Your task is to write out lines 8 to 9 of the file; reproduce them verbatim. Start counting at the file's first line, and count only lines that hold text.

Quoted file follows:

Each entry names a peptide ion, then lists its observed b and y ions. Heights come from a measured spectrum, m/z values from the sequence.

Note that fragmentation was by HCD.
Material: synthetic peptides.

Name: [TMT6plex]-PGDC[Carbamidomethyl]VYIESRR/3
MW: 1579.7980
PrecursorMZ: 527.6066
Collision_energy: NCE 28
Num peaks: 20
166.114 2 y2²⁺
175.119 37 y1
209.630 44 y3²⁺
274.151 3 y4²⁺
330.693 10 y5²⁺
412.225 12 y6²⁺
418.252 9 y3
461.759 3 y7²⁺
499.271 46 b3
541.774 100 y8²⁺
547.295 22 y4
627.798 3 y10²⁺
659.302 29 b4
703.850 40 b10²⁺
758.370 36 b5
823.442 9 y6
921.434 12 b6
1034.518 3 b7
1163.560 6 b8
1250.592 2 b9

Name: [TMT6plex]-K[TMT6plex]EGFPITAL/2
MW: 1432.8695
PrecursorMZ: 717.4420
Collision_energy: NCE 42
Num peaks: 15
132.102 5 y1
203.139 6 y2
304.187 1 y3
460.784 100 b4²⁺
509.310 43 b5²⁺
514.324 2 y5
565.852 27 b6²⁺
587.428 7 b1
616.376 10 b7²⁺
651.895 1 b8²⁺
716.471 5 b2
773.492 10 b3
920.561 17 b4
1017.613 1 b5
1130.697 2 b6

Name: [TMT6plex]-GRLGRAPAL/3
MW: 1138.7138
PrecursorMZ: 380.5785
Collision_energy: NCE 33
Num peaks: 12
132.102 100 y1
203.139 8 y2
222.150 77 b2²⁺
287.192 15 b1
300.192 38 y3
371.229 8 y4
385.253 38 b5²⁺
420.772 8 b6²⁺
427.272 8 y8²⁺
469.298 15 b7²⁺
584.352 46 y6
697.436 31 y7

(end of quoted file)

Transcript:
Num peaks: 20
166.114 2 y2²⁺